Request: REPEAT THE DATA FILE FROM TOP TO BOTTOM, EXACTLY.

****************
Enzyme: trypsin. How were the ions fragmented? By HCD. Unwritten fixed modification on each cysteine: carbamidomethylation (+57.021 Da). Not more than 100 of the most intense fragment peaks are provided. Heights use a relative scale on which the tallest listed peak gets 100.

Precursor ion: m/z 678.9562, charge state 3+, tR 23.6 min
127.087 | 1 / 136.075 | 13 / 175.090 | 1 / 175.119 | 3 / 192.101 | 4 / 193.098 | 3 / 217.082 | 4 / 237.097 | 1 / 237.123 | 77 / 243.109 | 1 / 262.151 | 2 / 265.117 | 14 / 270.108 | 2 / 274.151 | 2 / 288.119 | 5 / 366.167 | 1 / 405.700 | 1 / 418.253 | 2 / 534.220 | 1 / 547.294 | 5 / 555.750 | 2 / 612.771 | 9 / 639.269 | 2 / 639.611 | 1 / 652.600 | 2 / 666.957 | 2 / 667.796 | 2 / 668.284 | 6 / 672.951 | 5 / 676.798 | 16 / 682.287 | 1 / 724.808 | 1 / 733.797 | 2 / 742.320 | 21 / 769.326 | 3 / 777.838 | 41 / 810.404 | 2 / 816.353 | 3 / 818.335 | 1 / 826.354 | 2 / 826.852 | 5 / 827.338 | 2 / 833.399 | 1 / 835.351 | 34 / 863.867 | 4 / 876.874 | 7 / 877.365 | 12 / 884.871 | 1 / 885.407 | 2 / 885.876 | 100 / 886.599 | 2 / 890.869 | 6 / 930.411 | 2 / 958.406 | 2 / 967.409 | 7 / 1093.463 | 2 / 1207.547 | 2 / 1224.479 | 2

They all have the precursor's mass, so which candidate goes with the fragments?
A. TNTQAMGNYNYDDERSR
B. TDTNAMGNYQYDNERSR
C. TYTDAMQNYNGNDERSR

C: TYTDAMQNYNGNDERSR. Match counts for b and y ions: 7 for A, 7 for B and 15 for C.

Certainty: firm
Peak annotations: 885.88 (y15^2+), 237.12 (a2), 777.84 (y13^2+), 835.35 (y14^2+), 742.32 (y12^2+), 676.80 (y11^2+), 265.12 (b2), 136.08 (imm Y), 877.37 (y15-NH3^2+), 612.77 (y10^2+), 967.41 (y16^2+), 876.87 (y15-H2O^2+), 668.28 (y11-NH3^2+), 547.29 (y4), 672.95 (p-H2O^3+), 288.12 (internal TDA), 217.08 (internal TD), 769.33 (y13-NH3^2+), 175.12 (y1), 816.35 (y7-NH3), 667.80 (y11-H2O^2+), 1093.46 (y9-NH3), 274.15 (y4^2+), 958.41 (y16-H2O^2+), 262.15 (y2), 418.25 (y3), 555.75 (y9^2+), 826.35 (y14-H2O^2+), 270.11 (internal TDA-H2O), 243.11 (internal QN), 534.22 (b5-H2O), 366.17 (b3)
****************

Enzyme: trypsin. How were the ions fragmented? By HCD. Unwritten fixed modification on each cysteine: carbamidomethylation (+57.021 Da). Not more than 100 of the most intense fragment peaks are provided. Heights use a relative scale on which the tallest listed peak gets 100.

Precursor ion: m/z 678.9562, charge state 3+, tR 23.6 min
127.087 | 1 / 136.075 | 13 / 175.090 | 1 / 175.119 | 3 / 192.101 | 4 / 193.098 | 3 / 217.082 | 4 / 237.097 | 1 / 237.123 | 77 / 243.109 | 1 / 262.151 | 2 / 265.117 | 14 / 270.108 | 2 / 274.151 | 2 / 288.119 | 5 / 366.167 | 1 / 405.700 | 1 / 418.253 | 2 / 534.220 | 1 / 547.294 | 5 / 555.750 | 2 / 612.771 | 9 / 639.269 | 2 / 639.611 | 1 / 652.600 | 2 / 666.957 | 2 / 667.796 | 2 / 668.284 | 6 / 672.951 | 5 / 676.798 | 16 / 682.287 | 1 / 724.808 | 1 / 733.797 | 2 / 742.320 | 21 / 769.326 | 3 / 777.838 | 41 / 810.404 | 2 / 816.353 | 3 / 818.335 | 1 / 826.354 | 2 / 826.852 | 5 / 827.338 | 2 / 833.399 | 1 / 835.351 | 34 / 863.867 | 4 / 876.874 | 7 / 877.365 | 12 / 884.871 | 1 / 885.407 | 2 / 885.876 | 100 / 886.599 | 2 / 890.869 | 6 / 930.411 | 2 / 958.406 | 2 / 967.409 | 7 / 1093.463 | 2 / 1207.547 | 2 / 1224.479 | 2

They all have the precursor's mass, so which candidate goes with the fragments?
A. TNTQAMGNYNYDDERSR
B. TDTNAMGNYQYDNERSR
C. TYTDAMQNYNGNDERSR

C: TYTDAMQNYNGNDERSR. Match counts for b and y ions: 7 for A, 7 for B and 15 for C.

Certainty: firm
Peak annotations: 885.88 (y15^2+), 237.12 (a2), 777.84 (y13^2+), 835.35 (y14^2+), 742.32 (y12^2+), 676.80 (y11^2+), 265.12 (b2), 136.08 (imm Y), 877.37 (y15-NH3^2+), 612.77 (y10^2+), 967.41 (y16^2+), 876.87 (y15-H2O^2+), 668.28 (y11-NH3^2+), 547.29 (y4), 672.95 (p-H2O^3+), 288.12 (internal TDA), 217.08 (internal TD), 769.33 (y13-NH3^2+), 175.12 (y1), 816.35 (y7-NH3), 667.80 (y11-H2O^2+), 1093.46 (y9-NH3), 274.15 (y4^2+), 958.41 (y16-H2O^2+), 262.15 (y2), 418.25 (y3), 555.75 (y9^2+), 826.35 (y14-H2O^2+), 270.11 (internal TDA-H2O), 243.11 (internal QN), 534.22 (b5-H2O), 366.17 (b3)